Contrarianism can be a mode of getting to know the opponent from a committed position or perspective and, through this analytical practice, can produce dissident knowledges. Contrarianism can be a form of expression; in the face of a stifling hegemony, its poetics can nurture desires and open up new horizons. Contrarian practice can take many forms, among them opposition, resistance, dissent, non-cooperation, contestation, subversion, or sabotage. It can be practiced from within a system, from its margins, or from an outsider position. Today, contrarianism is also weaponized as a rhetorical strategy by political movements that seek to consolidate or radicalize existing power structures (be it regarding class, gender or race), or obfuscate their ruthless pursuit of their economic interests. The contrarian defiance of supposed ‘political correctness’ and the left-liberal ‘elite’ in no small measure has contributed to the success of such movements. This symposium, a collaboration between the research project ‘Contemporary Poetry and Politics’ (FFI2016-77584-P) and the University of Amsterdam, approaches contrarian speech by bringing together the poetic and the analytical, ethics and politics.

We specifically (but not exclusively) invite attention to the interplay of poetic and political sensibilities with discourses and practices of contrarian speech in the discussion of five thematic areas:

  • Dissent, Disobedience and Free Speech: We invite contributions that explore the notion of ‘free speech’ in contexts where free speech is turned into a means of pacification, or where it is weaponized against minorities or by economic elites against imagined cultural elites. What does ‘contrarian speech’ mean in such contexts, how might its boundaries be defined and set?
  • Austerity and Precarity: In the wake of the 2008 economic crisis and the subsequent ‘austerity’ measures that have been rolled out all over Europe, class differences and socio-economic precarity have increased substantially. Tremendous social suffering has been inflicted, and structural violence against vulnerable populations has been escalated, and the TINA (There Is No Alternative) ideology has strangulated the political imagination. The emergence of movements such as ‘Occupy, the Indignados or Nuit Debout indicates increasing resistance to neoliberal TINA (There Is No Alternative) ideology. We invite explorations of social justice and opposition to class privilege, contrarianism and right-wing populism, and even the alt-right and extreme right.
  • Crisis: Hand-in-hand with the creation and perpetuation of social and political crisis comes the resurgence of discourses of security which appropriate and manipulate fear. We invite critical analyses of such discourses, and the role of contrarian speech in opposing these, whereby the analyses account for the consequences of social injustice, legal and political surveillance, and precarization.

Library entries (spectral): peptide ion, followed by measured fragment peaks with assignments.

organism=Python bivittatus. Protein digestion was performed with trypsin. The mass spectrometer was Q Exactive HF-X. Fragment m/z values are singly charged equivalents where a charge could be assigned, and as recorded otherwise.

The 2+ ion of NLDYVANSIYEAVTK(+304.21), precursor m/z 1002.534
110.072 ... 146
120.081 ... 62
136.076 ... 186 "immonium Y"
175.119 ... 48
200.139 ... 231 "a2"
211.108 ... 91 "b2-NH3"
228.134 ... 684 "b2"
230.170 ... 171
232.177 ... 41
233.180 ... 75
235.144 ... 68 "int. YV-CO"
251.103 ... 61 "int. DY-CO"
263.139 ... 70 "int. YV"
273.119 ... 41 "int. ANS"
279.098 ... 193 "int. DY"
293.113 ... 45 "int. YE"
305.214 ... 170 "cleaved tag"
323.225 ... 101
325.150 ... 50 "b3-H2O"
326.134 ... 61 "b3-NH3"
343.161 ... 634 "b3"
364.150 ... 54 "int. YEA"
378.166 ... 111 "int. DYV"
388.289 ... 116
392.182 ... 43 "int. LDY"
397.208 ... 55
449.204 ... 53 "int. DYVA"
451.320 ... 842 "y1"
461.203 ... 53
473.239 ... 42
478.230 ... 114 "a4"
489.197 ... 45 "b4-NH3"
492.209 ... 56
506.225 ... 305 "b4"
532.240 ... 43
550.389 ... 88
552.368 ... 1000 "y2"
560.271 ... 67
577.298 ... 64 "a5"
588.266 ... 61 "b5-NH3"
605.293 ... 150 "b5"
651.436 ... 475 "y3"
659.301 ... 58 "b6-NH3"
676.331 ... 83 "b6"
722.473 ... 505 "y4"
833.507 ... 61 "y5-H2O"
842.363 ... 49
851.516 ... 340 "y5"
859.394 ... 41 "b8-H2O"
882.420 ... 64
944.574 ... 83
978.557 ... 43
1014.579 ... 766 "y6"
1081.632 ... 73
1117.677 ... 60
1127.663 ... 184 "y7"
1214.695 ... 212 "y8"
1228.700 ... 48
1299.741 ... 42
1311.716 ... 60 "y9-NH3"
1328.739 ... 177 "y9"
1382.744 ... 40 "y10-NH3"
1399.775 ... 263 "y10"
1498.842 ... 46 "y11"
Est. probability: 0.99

• Ecocriticism and Infrastructure: We invite engagements with the ideologies of progress and modernity, with the practice of corporate power and the ideology of corporatism, with the ways in which infrastructures embed habituation and complacency into everyday life and perception, and with the expressions, practices and ecocritical approaches that go contrarian to it.
  • Creative Criticism: This practice of knowledge and of writing goes contrarian to the ever more stringent, restrictive, constraining, disciplinarian and secretly ideological practices of academic writing that are being imposed on academics. Creative criticism gets to know its opponent progressively and, while opposing and subverting them, creates ‘Other’ writing practices that subvert the binary of creativity and criticism and create space for dissident knowledges.
  • Anti-Fascism, the Alt-Right, and Right-Wing Populism: Anti-fascist movements and anti-fascist artists and cultural organizers have always had to go against two opponents at the same time: the right-wing, populist and /or fascist movements and individuals that go contrarian to the status quo, and to a status quo that is often marked by social injustice, that is usually hostile to anti-fascists and often, tolerant of fascist and right-wing populist movements. We invite explorations of such doubly contrarian practices and explorations, as well as of the ways in which fascist movements, the Alt-Right and right-wing populism pose as contrarian to the status quo.

Contributions may cover (but are not limited to):

  • Contemporary political movements/events
  • Contemporary political art (i.e. poetry, literature, visual art, cinema)
  • Media representations of contrarian speech
  • Cultural/artistic representations of crisis/precarity/austerity
  • Ecocritical dissidence
  • Contrarianism,  hegemony and conjuncture
  • Far-right discourse on/as contrarianism
  • Free speech, sexism and heteronormativity (i.e. online sexism and heteronormativity)
  • Media representations of ‘free speech’
  • Free speech, contrarianism and the construction/limits of the public sphere
  •  ‘Contrarian’ and ‘free speech’ as political trope
  • Contrarianism as Foucauldian parreisia
  • Contrarianism, dissent and social media
  • Contrarianism and/as privilege
  • Contrarianism as noise
  • Class and contrarianism (i.e. class analysis, class struggle as contrarianism)
  • Artistic and philosophical/theoretical responses to free speech controversies
  • Contrarianism/free speech and anti-terrorism (i.e. Erri de Luca’s work, the ‘Tarnac affair’)
  • Free speech and racialized exclusion
  • Contrarianism and sabotage
  • Free speech, surveillance and contemporary governmentality
  • Artistic and creative practices of ‘contrarianism’
  • Poetry and crisis
  • Assembly as contrarian practice (i.e. Nuit debout, Occupy)
  • Contrarianism as ethics
  • Contrarianism as crisis discourse (i.e. ecocritical voices, eco-politics, movements concerning climate change/extinction)
  • Contrarianism and gender formation (i.e. on social media forums)
  • Contrarianism and negativity
  • Contrarianism as ethics of refusal and inoperativity
  • Contrarianism as affirmative ethics/politics
  • Contrarianism as -ism

To submit a proposal please send a title, an abstract of 250 words and a short biography of 100 words by 15th April to dinolipoe@gmail.com